Worst Moment Any musician who uses the phrase forest primeval with a straight face must be stopped.

“Barbie Girl” 1997
Scandi-wegian pedo-pop alert! Erk!

Brilliant idea: Take a child’s toy, turn it into a twisted sexual fantasy (“Kiss me here, touch me there”), set it to teeth-rotting synth-pop like a robot pony kicking children to death and hawk it like Happy Meals to the under-13s. Perhaps the gambit sounded acceptable in helium-huffing singer Lene Nystrøm’s native Norwegian, but in English it’s just plain wrong. Barbie manufacturer Mattel sued, but that didn’t stop “Barbie Girl” from casting a blight on 1997. One question sprang to mind if you were unlucky enough to catch the video: Weren’t they a little old to be doing this?

Worst Moment “Rapper” René Dif’s basso profundo “Come on, Barbie, let’s go party.”

“Will 2K” 1999
On New Year’s Eve, the Fresh Prince drops the ball

In 1999, the incoming millennium sent most rappers into doomsday mode, but not Will Smith. He was writing a celebration jam so wildly dorky it makes your local bar mitzvah DJ look like a member of the Strokes. Having jumped from ’hood to Hollywood, Smith can’t make the return trip: His overearnest, G-rated rhymes about fun bob along to an unlikely “Rock the Casbah” sample — you can practically see Joe Strummer wondering if he came to the right party and inching toward the exit.

Worst Moment In the running for the Worst Pun Ever award, Smith raps, “The new millennium — excuse me, Will-ennium.”

“Mmm Mmm Mmm Mmm” 1994
The worst hum in music ever

You know that jerk at your office who can burp the alphabet? That’s the way Brad Roberts sings. On this 1994 single, his voice is a ludicrously bassy croak as he narrates supposed “slice-of-life” stories that land with a dull thud: A car hits one kid and turns his hair white; another’s covered in birthmarks; the last has genuflecting, churchgoing parents. Sure, white hair’s weird and evangelicals are weirder, but why are you telling us this? Moreover, why do you insist on humming the chorus? You sound like E.T. crossed with Barry White, dude!

Worst Moment Any time Roberts sings a vowel.

“Greatest Love Of All” 1986
“Sexual chocolate!”

Immortalized by Eddie Murphy’s lascivious funk band in Coming to America, this heartrending über-ballad is still best known as Whitney Houston’s career zenith, before the marriage and the drugs took hold. Backed by a piano and what may or may not be a high-school symphony, Whit is at her proto-Mariah overexuding best, belting out platitudes about the joys of loving oneself above all others. Truly an anthem for the ’80s.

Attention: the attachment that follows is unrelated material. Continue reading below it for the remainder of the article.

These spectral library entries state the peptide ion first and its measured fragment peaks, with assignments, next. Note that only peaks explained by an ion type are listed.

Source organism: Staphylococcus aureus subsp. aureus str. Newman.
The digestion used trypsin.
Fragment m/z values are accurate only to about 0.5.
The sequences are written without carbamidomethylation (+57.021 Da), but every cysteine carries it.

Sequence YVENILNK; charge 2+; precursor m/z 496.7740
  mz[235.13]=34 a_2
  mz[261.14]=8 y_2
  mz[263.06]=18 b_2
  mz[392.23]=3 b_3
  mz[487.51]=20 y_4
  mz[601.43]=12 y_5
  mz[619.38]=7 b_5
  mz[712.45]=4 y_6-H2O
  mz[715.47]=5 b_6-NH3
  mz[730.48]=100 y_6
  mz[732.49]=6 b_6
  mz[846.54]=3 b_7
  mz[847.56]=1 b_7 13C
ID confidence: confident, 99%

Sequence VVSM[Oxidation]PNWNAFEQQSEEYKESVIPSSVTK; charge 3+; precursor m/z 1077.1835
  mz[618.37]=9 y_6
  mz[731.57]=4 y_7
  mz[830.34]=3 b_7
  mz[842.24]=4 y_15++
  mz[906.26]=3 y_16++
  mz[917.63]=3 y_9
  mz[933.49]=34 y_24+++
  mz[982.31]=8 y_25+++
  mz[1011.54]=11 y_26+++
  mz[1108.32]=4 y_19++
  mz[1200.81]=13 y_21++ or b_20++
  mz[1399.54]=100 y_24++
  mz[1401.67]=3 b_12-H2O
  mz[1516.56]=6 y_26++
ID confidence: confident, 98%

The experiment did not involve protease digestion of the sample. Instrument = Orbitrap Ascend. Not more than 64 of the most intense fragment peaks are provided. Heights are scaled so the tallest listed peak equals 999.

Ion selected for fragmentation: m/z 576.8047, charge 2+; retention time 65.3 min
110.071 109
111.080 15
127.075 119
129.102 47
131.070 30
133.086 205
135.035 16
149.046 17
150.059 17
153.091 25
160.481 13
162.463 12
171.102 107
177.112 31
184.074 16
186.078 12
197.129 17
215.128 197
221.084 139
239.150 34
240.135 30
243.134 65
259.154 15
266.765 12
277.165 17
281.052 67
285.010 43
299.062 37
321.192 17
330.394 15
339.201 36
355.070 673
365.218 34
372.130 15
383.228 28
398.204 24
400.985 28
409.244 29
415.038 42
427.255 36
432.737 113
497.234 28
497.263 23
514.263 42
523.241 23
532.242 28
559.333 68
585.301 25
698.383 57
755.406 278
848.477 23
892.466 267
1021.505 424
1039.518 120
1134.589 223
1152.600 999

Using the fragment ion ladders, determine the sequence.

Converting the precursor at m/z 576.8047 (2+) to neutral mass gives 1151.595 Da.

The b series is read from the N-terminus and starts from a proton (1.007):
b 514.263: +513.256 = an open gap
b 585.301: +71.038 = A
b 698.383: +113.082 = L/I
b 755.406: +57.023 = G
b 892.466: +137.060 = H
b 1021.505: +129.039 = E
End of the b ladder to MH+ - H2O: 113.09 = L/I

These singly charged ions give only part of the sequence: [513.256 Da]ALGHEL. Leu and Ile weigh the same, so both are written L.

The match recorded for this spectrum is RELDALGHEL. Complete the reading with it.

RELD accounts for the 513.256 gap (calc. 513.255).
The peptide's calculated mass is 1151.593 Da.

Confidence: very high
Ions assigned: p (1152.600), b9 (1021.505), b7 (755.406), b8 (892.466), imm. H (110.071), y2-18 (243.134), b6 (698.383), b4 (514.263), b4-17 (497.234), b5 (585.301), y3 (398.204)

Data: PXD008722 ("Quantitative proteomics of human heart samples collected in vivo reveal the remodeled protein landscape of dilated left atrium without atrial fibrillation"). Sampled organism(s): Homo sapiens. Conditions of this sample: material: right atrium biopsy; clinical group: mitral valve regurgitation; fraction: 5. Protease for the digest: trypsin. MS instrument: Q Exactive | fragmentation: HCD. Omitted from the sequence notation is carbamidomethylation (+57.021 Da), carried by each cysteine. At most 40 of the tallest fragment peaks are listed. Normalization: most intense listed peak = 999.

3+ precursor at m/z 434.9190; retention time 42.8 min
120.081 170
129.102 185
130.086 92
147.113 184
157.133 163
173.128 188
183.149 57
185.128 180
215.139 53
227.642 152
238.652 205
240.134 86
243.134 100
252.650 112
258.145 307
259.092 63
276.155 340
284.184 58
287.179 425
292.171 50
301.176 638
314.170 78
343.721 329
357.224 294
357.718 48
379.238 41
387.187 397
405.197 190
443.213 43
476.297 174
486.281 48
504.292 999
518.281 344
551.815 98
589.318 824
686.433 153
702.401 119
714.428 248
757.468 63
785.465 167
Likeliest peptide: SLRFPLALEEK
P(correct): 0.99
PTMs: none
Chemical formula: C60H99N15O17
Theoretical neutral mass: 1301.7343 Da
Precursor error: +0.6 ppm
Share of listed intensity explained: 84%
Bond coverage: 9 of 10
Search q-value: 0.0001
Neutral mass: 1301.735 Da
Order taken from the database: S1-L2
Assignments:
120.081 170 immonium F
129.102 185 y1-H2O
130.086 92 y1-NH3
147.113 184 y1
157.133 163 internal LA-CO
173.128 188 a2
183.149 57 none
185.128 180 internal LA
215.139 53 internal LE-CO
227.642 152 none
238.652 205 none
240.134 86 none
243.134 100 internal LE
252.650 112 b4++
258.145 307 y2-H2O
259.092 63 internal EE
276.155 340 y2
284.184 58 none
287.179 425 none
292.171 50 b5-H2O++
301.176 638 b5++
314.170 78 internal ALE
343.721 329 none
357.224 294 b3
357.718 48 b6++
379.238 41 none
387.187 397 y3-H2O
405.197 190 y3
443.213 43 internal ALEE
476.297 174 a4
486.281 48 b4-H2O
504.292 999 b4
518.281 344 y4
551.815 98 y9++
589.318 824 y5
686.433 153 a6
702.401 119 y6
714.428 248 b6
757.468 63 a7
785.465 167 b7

Worst Moment Picture a whacked-out Whitney and Bobby staggering through Israel in his-n’-hers prayer robes, then listen to the climactic line, “They can’t take away my dignity.”

“Breakfast At Tiffany’s” 1995
So bland, you can actually forget you’re listening to music while it’s playing

Less a song than an experiment to see how mundane college rock can become before it ceases to exist altogether. Texas’s Deep Blue Something matched frantic acoustic guitars to a perky melody and a lyric that re-creates the experience of being cornered at a party by a stranger who insists on telling you his romantic problems in excruciating detail: “So I said.…She said.…And I said.…”

Worst Moment Has there ever been a more boring line in a song than “And as I recall, I think we both kinda liked it?”

“Your Body is a Wonderland” 2001
Get this man a cold shower

“Ohhh,” the women of the world sigh, “why can’t I just find a nice guy — you know, someone who’ll compare my breasts to a theme park?” Yearn no more, ladies! Drool never sounded as sweet as it does on this slow-stirred ode to daytime sex — but even from the otherwise charming Mayer, it’s still drool. What’s more, sunny acoustic guitars belie some creepy undertones: When Mayer rasps “Discover me discovering you” and “I’ll use my hands,” it sounds as though he’s sitting in a dark room, playing pocket pool to a camera he planted in the women’s lavatory.

Worst Moment Mayer describes the “deep sea of blankets” on his bed. Ewww!

“The Final Countdown” 1987
The worst thing to come from both the band and the continent itself

Eschewing such traditional hair-metal concerns as girl-chasing and “steel horse”–riding, this Rocky 4 theme from the poodle-permed Swedes found frontman Joey Tempest announcing that he was off to Venus, “ ’cause maybe they’ve seen us!” — proof that English lyrics are best written by people with a working knowledge of the language. Tempest’s nonsensical caterwauling was backed by music that somehow managed to be fascist in its bombast yet also coma-inducingly dull.